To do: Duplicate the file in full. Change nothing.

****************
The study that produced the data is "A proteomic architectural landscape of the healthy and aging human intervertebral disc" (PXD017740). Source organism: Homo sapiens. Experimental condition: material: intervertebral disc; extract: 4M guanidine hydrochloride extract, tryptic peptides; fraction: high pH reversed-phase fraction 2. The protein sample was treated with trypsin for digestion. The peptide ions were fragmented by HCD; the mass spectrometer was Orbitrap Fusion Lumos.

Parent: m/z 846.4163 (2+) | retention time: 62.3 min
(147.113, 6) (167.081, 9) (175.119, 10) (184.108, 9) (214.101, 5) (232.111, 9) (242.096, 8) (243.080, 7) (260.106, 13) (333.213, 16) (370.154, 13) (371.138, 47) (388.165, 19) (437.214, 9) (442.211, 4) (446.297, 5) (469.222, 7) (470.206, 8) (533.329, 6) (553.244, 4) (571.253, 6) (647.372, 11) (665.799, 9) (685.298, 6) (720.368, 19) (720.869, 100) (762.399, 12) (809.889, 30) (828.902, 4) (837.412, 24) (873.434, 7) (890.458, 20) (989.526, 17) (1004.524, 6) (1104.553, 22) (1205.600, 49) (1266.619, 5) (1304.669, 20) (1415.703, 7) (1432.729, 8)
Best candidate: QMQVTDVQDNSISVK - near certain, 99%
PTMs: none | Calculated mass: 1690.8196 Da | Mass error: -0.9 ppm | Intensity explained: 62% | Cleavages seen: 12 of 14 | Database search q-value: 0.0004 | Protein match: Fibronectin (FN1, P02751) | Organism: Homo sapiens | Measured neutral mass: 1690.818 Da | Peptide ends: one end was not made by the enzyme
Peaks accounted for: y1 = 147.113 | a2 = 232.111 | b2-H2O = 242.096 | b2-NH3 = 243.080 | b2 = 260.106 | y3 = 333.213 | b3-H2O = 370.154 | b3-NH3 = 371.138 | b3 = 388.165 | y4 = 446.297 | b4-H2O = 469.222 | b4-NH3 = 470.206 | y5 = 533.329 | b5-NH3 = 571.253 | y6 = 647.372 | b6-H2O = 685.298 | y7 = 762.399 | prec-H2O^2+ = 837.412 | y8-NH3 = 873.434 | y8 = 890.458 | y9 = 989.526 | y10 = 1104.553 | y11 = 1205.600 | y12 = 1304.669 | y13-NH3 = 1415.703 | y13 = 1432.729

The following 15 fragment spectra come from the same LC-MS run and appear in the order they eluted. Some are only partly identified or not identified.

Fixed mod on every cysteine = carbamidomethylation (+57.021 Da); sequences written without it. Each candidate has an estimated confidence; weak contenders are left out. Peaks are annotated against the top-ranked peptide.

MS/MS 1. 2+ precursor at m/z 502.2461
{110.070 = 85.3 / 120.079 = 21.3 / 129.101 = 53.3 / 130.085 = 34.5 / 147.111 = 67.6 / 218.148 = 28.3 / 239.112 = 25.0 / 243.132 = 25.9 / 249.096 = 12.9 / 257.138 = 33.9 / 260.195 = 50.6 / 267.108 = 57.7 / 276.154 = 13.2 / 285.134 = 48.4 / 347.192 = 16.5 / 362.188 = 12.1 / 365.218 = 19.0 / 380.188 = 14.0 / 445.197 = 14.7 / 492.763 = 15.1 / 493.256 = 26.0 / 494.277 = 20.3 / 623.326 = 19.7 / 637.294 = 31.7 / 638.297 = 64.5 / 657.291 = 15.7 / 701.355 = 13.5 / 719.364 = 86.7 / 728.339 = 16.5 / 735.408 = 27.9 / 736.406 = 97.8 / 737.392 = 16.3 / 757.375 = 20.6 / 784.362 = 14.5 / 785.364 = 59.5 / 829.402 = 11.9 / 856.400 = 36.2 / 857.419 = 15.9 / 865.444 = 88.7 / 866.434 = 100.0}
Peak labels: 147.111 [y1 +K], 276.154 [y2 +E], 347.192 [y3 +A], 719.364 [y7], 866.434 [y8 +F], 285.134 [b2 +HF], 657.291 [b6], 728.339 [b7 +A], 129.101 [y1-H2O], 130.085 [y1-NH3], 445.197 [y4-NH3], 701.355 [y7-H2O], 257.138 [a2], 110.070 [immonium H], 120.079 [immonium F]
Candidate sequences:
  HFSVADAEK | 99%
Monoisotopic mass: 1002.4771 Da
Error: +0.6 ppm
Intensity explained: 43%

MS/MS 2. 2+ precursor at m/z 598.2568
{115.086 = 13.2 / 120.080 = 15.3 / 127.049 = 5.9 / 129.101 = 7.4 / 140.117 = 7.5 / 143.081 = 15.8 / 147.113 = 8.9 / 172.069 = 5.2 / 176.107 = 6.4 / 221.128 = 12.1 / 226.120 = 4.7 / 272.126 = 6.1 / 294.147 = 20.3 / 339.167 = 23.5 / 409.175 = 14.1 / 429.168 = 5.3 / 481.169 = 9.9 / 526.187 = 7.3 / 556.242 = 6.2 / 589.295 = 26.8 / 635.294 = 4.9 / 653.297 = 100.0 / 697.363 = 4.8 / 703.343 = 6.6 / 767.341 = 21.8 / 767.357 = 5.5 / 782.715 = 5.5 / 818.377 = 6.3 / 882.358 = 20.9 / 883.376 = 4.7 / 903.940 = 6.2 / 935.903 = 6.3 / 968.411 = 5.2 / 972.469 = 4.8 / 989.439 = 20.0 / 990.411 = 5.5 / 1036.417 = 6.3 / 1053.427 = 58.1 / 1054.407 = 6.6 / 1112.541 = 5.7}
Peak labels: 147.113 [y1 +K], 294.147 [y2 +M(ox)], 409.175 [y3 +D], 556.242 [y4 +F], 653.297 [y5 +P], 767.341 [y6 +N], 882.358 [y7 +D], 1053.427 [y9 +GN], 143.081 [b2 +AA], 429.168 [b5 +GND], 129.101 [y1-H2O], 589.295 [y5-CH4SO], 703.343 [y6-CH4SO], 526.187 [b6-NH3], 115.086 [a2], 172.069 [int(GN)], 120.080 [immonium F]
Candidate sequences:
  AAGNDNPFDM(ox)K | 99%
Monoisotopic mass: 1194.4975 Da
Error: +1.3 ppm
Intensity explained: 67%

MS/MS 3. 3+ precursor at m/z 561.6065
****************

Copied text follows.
The study that produced the data is "A proteomic architectural landscape of the healthy and aging human intervertebral disc" (PXD017740). Source organism: Homo sapiens. Experimental condition: material: intervertebral disc; extract: 4M guanidine hydrochloride extract, tryptic peptides; fraction: high pH reversed-phase fraction 2. The protein sample was treated with trypsin for digestion. The peptide ions were fragmented by HCD; the mass spectrometer was Orbitrap Fusion Lumos.

Parent: m/z 846.4163 (2+) | retention time: 62.3 min
(147.113, 6) (167.081, 9) (175.119, 10) (184.108, 9) (214.101, 5) (232.111, 9) (242.096, 8) (243.080, 7) (260.106, 13) (333.213, 16) (370.154, 13) (371.138, 47) (388.165, 19) (437.214, 9) (442.211, 4) (446.297, 5) (469.222, 7) (470.206, 8) (533.329, 6) (553.244, 4) (571.253, 6) (647.372, 11) (665.799, 9) (685.298, 6) (720.368, 19) (720.869, 100) (762.399, 12) (809.889, 30) (828.902, 4) (837.412, 24) (873.434, 7) (890.458, 20) (989.526, 17) (1004.524, 6) (1104.553, 22) (1205.600, 49) (1266.619, 5) (1304.669, 20) (1415.703, 7) (1432.729, 8)
Best candidate: QMQVTDVQDNSISVK - near certain, 99%
PTMs: none | Calculated mass: 1690.8196 Da | Mass error: -0.9 ppm | Intensity explained: 62% | Cleavages seen: 12 of 14 | Database search q-value: 0.0004 | Protein match: Fibronectin (FN1, P02751) | Organism: Homo sapiens | Measured neutral mass: 1690.818 Da | Peptide ends: one end was not made by the enzyme
Peaks accounted for: y1 = 147.113 | a2 = 232.111 | b2-H2O = 242.096 | b2-NH3 = 243.080 | b2 = 260.106 | y3 = 333.213 | b3-H2O = 370.154 | b3-NH3 = 371.138 | b3 = 388.165 | y4 = 446.297 | b4-H2O = 469.222 | b4-NH3 = 470.206 | y5 = 533.329 | b5-NH3 = 571.253 | y6 = 647.372 | b6-H2O = 685.298 | y7 = 762.399 | prec-H2O^2+ = 837.412 | y8-NH3 = 873.434 | y8 = 890.458 | y9 = 989.526 | y10 = 1104.553 | y11 = 1205.600 | y12 = 1304.669 | y13-NH3 = 1415.703 | y13 = 1432.729

The following 15 fragment spectra come from the same LC-MS run and appear in the order they eluted. Some are only partly identified or not identified.

Fixed mod on every cysteine = carbamidomethylation (+57.021 Da); sequences written without it. Each candidate has an estimated confidence; weak contenders are left out. Peaks are annotated against the top-ranked peptide.

MS/MS 1. 2+ precursor at m/z 502.2461
{110.070 = 85.3 / 120.079 = 21.3 / 129.101 = 53.3 / 130.085 = 34.5 / 147.111 = 67.6 / 218.148 = 28.3 / 239.112 = 25.0 / 243.132 = 25.9 / 249.096 = 12.9 / 257.138 = 33.9 / 260.195 = 50.6 / 267.108 = 57.7 / 276.154 = 13.2 / 285.134 = 48.4 / 347.192 = 16.5 / 362.188 = 12.1 / 365.218 = 19.0 / 380.188 = 14.0 / 445.197 = 14.7 / 492.763 = 15.1 / 493.256 = 26.0 / 494.277 = 20.3 / 623.326 = 19.7 / 637.294 = 31.7 / 638.297 = 64.5 / 657.291 = 15.7 / 701.355 = 13.5 / 719.364 = 86.7 / 728.339 = 16.5 / 735.408 = 27.9 / 736.406 = 97.8 / 737.392 = 16.3 / 757.375 = 20.6 / 784.362 = 14.5 / 785.364 = 59.5 / 829.402 = 11.9 / 856.400 = 36.2 / 857.419 = 15.9 / 865.444 = 88.7 / 866.434 = 100.0}
Peak labels: 147.111 [y1 +K], 276.154 [y2 +E], 347.192 [y3 +A], 719.364 [y7], 866.434 [y8 +F], 285.134 [b2 +HF], 657.291 [b6], 728.339 [b7 +A], 129.101 [y1-H2O], 130.085 [y1-NH3], 445.197 [y4-NH3], 701.355 [y7-H2O], 257.138 [a2], 110.070 [immonium H], 120.079 [immonium F]
Candidate sequences:
  HFSVADAEK | 99%
Monoisotopic mass: 1002.4771 Da
Error: +0.6 ppm
Intensity explained: 43%

MS/MS 2. 2+ precursor at m/z 598.2568
{115.086 = 13.2 / 120.080 = 15.3 / 127.049 = 5.9 / 129.101 = 7.4 / 140.117 = 7.5 / 143.081 = 15.8 / 147.113 = 8.9 / 172.069 = 5.2 / 176.107 = 6.4 / 221.128 = 12.1 / 226.120 = 4.7 / 272.126 = 6.1 / 294.147 = 20.3 / 339.167 = 23.5 / 409.175 = 14.1 / 429.168 = 5.3 / 481.169 = 9.9 / 526.187 = 7.3 / 556.242 = 6.2 / 589.295 = 26.8 / 635.294 = 4.9 / 653.297 = 100.0 / 697.363 = 4.8 / 703.343 = 6.6 / 767.341 = 21.8 / 767.357 = 5.5 / 782.715 = 5.5 / 818.377 = 6.3 / 882.358 = 20.9 / 883.376 = 4.7 / 903.940 = 6.2 / 935.903 = 6.3 / 968.411 = 5.2 / 972.469 = 4.8 / 989.439 = 20.0 / 990.411 = 5.5 / 1036.417 = 6.3 / 1053.427 = 58.1 / 1054.407 = 6.6 / 1112.541 = 5.7}
Peak labels: 147.113 [y1 +K], 294.147 [y2 +M(ox)], 409.175 [y3 +D], 556.242 [y4 +F], 653.297 [y5 +P], 767.341 [y6 +N], 882.358 [y7 +D], 1053.427 [y9 +GN], 143.081 [b2 +AA], 429.168 [b5 +GND], 129.101 [y1-H2O], 589.295 [y5-CH4SO], 703.343 [y6-CH4SO], 526.187 [b6-NH3], 115.086 [a2], 172.069 [int(GN)], 120.080 [immonium F]
Candidate sequences:
  AAGNDNPFDM(ox)K | 99%
Monoisotopic mass: 1194.4975 Da
Error: +1.3 ppm
Intensity explained: 67%

MS/MS 3. 3+ precursor at m/z 561.6065